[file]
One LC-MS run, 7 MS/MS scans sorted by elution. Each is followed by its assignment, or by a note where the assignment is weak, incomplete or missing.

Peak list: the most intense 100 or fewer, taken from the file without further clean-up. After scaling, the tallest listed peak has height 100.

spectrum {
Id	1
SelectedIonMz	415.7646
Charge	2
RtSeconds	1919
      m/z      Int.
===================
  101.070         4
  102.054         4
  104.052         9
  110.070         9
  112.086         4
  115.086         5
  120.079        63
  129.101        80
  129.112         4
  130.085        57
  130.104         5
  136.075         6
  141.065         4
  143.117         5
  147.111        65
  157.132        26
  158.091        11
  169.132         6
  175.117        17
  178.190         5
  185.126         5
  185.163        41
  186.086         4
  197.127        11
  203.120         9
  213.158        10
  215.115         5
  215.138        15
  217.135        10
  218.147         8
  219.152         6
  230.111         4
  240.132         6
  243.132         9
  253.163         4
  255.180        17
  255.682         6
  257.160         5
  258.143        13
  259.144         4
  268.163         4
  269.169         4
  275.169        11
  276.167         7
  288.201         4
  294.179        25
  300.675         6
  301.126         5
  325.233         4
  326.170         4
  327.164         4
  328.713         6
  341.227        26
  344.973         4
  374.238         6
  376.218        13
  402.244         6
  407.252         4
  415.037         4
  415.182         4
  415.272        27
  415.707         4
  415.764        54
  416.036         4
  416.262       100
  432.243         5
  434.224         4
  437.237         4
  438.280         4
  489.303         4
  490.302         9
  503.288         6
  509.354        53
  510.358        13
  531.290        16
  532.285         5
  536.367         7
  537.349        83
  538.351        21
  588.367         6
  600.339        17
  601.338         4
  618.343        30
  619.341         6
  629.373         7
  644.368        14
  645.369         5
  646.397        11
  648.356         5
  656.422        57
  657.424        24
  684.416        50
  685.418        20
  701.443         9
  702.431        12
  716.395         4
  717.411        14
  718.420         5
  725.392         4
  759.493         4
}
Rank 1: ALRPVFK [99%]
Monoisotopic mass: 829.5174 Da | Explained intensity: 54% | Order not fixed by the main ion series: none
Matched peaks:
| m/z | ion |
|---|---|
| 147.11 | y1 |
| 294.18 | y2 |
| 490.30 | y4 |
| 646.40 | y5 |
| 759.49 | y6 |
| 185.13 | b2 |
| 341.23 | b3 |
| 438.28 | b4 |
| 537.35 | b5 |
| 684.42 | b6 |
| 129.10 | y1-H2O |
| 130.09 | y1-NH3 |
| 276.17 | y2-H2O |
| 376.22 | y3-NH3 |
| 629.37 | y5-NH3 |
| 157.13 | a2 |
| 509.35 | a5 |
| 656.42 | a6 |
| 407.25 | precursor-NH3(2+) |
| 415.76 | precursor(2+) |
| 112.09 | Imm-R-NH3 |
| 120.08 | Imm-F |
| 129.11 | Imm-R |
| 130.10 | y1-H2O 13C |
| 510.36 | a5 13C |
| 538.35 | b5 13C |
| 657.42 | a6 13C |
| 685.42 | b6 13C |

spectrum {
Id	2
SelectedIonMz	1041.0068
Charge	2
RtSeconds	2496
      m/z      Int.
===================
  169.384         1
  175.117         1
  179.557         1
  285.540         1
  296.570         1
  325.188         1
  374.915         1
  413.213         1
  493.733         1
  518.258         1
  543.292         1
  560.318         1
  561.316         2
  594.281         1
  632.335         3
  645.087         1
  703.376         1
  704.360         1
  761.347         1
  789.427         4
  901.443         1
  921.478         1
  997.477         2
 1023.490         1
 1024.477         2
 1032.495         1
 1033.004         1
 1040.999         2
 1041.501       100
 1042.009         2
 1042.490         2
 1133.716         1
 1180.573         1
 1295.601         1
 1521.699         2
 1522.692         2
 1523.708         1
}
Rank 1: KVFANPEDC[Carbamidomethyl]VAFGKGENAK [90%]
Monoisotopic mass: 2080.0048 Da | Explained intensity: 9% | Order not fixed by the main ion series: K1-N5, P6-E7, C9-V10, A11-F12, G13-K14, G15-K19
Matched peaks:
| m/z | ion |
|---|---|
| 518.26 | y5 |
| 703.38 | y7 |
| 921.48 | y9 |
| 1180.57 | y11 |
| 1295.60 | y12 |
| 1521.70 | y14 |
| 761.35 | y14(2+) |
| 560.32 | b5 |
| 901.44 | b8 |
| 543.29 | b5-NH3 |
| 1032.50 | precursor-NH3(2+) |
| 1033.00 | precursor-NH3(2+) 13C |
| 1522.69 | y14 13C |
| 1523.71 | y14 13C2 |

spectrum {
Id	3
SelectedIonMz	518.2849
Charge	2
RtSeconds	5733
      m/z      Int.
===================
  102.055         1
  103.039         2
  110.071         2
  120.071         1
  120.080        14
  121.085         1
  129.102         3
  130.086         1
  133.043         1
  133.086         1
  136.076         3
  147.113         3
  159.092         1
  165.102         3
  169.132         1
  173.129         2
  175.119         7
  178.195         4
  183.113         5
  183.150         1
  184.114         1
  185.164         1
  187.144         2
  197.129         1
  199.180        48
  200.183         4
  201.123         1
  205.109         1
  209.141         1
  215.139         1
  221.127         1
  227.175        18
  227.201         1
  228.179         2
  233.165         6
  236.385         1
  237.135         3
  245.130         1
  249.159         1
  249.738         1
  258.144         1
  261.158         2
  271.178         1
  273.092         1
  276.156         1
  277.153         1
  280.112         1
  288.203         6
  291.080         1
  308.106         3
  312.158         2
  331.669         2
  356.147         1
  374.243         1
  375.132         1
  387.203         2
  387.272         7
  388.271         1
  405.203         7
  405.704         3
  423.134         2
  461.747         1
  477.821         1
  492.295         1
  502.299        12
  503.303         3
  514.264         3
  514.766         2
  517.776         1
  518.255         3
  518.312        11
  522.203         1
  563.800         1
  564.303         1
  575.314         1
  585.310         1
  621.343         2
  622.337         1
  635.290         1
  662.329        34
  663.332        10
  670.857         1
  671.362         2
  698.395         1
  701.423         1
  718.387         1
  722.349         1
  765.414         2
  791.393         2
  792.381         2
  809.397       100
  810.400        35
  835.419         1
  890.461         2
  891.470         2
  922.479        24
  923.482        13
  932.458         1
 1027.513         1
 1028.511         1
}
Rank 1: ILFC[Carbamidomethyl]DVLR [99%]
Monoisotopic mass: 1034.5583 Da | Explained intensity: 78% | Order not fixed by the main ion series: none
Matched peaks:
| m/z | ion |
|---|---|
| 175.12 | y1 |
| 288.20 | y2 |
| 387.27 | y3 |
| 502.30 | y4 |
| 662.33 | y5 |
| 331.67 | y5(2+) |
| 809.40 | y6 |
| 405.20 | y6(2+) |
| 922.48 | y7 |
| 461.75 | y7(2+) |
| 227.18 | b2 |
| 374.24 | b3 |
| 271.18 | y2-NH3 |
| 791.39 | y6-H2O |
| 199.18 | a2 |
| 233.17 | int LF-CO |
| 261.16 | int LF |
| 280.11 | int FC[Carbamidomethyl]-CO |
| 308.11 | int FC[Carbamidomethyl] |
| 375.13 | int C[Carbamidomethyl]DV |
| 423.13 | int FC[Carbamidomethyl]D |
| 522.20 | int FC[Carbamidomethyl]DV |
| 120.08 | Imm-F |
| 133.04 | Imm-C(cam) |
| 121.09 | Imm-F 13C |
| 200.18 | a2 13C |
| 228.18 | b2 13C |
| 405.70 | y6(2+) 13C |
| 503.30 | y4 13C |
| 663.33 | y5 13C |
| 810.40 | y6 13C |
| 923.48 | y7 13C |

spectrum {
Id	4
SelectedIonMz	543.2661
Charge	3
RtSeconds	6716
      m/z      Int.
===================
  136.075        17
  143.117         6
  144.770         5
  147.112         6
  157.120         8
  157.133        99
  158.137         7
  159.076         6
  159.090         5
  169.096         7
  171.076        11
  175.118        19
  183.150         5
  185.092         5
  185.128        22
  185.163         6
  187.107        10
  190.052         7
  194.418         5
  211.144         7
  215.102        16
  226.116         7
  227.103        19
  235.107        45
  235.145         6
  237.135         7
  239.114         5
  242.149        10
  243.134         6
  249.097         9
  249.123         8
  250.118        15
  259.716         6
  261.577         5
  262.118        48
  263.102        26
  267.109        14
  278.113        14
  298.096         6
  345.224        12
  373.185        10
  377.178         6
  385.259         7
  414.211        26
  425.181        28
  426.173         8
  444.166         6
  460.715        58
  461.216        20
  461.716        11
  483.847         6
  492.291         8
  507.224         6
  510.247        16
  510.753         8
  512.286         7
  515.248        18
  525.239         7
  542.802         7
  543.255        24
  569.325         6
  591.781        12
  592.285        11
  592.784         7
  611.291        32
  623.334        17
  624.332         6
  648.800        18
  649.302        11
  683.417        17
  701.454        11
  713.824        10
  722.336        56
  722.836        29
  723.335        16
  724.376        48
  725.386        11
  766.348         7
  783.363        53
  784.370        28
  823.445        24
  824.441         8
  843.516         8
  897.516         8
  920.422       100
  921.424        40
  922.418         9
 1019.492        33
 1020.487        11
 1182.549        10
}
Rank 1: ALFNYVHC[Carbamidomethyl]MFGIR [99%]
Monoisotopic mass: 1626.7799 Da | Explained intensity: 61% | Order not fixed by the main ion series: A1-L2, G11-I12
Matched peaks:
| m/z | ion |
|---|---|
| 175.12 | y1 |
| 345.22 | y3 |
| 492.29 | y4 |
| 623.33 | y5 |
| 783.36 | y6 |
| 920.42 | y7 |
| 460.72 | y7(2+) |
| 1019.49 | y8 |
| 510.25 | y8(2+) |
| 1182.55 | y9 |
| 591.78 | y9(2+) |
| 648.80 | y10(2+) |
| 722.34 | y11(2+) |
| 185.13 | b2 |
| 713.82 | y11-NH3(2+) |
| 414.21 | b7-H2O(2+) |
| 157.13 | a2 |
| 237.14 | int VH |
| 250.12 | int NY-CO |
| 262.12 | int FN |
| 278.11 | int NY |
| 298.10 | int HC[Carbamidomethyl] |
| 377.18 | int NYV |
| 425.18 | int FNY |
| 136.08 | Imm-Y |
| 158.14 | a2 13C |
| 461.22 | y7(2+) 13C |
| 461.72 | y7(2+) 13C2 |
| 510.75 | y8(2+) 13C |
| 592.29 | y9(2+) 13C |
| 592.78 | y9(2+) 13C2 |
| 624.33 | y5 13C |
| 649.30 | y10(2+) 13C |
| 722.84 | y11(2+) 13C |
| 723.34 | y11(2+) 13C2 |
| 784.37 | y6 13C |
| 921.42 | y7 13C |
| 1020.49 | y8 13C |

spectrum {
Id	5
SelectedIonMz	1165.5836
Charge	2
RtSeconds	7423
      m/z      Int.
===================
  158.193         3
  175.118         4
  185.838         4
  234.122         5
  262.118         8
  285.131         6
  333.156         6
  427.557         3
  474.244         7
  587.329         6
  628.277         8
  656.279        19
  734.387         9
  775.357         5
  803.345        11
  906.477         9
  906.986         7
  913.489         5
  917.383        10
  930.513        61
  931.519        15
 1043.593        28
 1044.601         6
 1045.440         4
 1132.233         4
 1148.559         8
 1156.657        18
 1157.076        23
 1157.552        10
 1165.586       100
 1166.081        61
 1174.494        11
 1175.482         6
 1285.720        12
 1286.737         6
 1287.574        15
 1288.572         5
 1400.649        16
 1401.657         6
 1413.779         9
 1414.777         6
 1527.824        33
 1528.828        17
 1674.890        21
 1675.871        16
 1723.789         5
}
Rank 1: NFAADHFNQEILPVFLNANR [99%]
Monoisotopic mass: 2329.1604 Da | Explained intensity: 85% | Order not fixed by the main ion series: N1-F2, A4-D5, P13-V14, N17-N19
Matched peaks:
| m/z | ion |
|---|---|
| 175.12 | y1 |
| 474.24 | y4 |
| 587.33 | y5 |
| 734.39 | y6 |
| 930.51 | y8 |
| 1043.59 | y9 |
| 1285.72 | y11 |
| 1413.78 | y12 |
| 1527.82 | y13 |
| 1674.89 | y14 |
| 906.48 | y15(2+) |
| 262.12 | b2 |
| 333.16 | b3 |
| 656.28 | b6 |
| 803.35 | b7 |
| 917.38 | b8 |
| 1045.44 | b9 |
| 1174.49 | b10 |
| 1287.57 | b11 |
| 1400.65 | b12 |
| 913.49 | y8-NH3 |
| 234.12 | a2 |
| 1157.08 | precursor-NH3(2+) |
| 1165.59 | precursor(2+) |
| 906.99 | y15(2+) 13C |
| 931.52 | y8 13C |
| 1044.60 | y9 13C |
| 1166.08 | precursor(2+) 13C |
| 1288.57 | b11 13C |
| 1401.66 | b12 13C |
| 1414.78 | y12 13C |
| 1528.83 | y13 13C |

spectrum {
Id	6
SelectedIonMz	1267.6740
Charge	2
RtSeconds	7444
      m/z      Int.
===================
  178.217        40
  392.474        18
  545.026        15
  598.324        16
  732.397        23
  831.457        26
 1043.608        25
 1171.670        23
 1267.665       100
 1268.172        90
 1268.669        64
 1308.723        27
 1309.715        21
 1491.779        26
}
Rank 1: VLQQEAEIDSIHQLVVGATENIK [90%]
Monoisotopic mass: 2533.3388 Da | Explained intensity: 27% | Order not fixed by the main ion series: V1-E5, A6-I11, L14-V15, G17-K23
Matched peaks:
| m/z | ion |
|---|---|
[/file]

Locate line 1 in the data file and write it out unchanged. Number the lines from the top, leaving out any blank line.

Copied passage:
One LC-MS run, 7 MS/MS scans sorted by elution. Each is followed by its assignment, or by a note where the assignment is weak, incomplete or missing.